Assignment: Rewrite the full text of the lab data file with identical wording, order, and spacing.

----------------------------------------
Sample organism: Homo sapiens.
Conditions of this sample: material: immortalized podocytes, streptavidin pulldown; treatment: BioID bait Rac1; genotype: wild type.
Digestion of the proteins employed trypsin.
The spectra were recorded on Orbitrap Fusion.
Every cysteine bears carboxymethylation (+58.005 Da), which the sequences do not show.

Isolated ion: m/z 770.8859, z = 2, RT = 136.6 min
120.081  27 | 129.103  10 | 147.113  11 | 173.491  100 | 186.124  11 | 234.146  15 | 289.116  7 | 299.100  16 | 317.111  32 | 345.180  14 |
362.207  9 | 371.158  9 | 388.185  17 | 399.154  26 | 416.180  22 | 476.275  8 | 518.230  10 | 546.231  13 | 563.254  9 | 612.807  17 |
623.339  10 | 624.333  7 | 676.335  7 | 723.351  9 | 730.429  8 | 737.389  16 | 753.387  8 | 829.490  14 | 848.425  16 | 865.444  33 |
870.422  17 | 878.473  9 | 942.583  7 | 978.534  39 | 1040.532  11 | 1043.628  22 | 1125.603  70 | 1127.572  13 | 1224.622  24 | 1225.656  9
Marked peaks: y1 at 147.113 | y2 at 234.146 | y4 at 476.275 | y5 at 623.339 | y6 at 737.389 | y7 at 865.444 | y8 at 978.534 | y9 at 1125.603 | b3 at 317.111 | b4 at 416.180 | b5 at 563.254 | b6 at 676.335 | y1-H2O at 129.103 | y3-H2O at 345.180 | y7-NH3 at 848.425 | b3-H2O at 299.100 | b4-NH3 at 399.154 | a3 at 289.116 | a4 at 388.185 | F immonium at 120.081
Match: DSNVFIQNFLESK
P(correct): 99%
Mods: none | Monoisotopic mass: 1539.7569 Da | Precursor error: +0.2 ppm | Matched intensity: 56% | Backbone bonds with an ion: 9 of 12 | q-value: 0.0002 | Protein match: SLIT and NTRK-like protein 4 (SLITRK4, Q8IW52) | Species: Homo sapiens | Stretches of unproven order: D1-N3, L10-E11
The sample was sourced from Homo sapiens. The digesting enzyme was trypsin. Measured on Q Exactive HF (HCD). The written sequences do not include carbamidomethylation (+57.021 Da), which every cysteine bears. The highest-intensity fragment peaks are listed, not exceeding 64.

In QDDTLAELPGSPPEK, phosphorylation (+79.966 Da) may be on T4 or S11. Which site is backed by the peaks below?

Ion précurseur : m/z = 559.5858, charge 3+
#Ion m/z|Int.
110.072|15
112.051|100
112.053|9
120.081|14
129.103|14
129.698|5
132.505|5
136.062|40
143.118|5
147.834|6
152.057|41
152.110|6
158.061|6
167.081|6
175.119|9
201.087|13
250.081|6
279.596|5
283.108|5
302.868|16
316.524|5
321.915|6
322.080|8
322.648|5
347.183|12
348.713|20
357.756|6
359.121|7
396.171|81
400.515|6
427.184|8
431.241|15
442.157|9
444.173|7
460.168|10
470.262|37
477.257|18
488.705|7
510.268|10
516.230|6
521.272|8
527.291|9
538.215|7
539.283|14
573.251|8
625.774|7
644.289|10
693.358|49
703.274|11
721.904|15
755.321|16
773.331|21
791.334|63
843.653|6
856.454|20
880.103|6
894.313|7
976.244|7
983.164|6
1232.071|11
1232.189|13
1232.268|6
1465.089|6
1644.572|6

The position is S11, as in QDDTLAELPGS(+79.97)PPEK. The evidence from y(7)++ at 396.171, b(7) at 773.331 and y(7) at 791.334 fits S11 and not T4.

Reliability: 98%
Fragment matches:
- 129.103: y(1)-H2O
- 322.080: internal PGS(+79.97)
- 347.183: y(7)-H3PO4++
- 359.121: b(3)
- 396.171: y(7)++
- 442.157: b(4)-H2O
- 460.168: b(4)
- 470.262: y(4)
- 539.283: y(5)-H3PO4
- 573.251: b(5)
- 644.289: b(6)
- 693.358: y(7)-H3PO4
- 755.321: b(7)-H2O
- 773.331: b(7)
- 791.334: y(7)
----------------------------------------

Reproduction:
Sample organism: Homo sapiens.
Conditions of this sample: material: immortalized podocytes, streptavidin pulldown; treatment: BioID bait Rac1; genotype: wild type.
Digestion of the proteins employed trypsin.
The spectra were recorded on Orbitrap Fusion.
Every cysteine bears carboxymethylation (+58.005 Da), which the sequences do not show.

Isolated ion: m/z 770.8859, z = 2, RT = 136.6 min
120.081  27 | 129.103  10 | 147.113  11 | 173.491  100 | 186.124  11 | 234.146  15 | 289.116  7 | 299.100  16 | 317.111  32 | 345.180  14 |
362.207  9 | 371.158  9 | 388.185  17 | 399.154  26 | 416.180  22 | 476.275  8 | 518.230  10 | 546.231  13 | 563.254  9 | 612.807  17 |
623.339  10 | 624.333  7 | 676.335  7 | 723.351  9 | 730.429  8 | 737.389  16 | 753.387  8 | 829.490  14 | 848.425  16 | 865.444  33 |
870.422  17 | 878.473  9 | 942.583  7 | 978.534  39 | 1040.532  11 | 1043.628  22 | 1125.603  70 | 1127.572  13 | 1224.622  24 | 1225.656  9
Marked peaks: y1 at 147.113 | y2 at 234.146 | y4 at 476.275 | y5 at 623.339 | y6 at 737.389 | y7 at 865.444 | y8 at 978.534 | y9 at 1125.603 | b3 at 317.111 | b4 at 416.180 | b5 at 563.254 | b6 at 676.335 | y1-H2O at 129.103 | y3-H2O at 345.180 | y7-NH3 at 848.425 | b3-H2O at 299.100 | b4-NH3 at 399.154 | a3 at 289.116 | a4 at 388.185 | F immonium at 120.081
Match: DSNVFIQNFLESK
P(correct): 99%
Mods: none | Monoisotopic mass: 1539.7569 Da | Precursor error: +0.2 ppm | Matched intensity: 56% | Backbone bonds with an ion: 9 of 12 | q-value: 0.0002 | Protein match: SLIT and NTRK-like protein 4 (SLITRK4, Q8IW52) | Species: Homo sapiens | Stretches of unproven order: D1-N3, L10-E11
The sample was sourced from Homo sapiens. The digesting enzyme was trypsin. Measured on Q Exactive HF (HCD). The written sequences do not include carbamidomethylation (+57.021 Da), which every cysteine bears. The highest-intensity fragment peaks are listed, not exceeding 64.

In QDDTLAELPGSPPEK, phosphorylation (+79.966 Da) may be on T4 or S11. Which site is backed by the peaks below?

Ion précurseur : m/z = 559.5858, charge 3+
#Ion m/z|Int.
110.072|15
112.051|100
112.053|9
120.081|14
129.103|14
129.698|5
132.505|5
136.062|40
143.118|5
147.834|6
152.057|41
152.110|6
158.061|6
167.081|6
175.119|9
201.087|13
250.081|6
279.596|5
283.108|5
302.868|16
316.524|5
321.915|6
322.080|8
322.648|5
347.183|12
348.713|20
357.756|6
359.121|7
396.171|81
400.515|6
427.184|8
431.241|15
442.157|9
444.173|7
460.168|10
470.262|37
477.257|18
488.705|7
510.268|10
516.230|6
521.272|8
527.291|9
538.215|7
539.283|14
573.251|8
625.774|7
644.289|10
693.358|49
703.274|11
721.904|15
755.321|16
773.331|21
791.334|63
843.653|6
856.454|20
880.103|6
894.313|7
976.244|7
983.164|6
1232.071|11
1232.189|13
1232.268|6
1465.089|6
1644.572|6

The position is S11, as in QDDTLAELPGS(+79.97)PPEK. The evidence from y(7)++ at 396.171, b(7) at 773.331 and y(7) at 791.334 fits S11 and not T4.

Reliability: 98%
Fragment matches:
- 129.103: y(1)-H2O
- 322.080: internal PGS(+79.97)
- 347.183: y(7)-H3PO4++
- 359.121: b(3)
- 396.171: y(7)++
- 442.157: b(4)-H2O
- 460.168: b(4)
- 470.262: y(4)
- 539.283: y(5)-H3PO4
- 573.251: b(5)
- 644.289: b(6)
- 693.358: y(7)-H3PO4
- 755.321: b(7)-H2O
- 773.331: b(7)
- 791.334: y(7)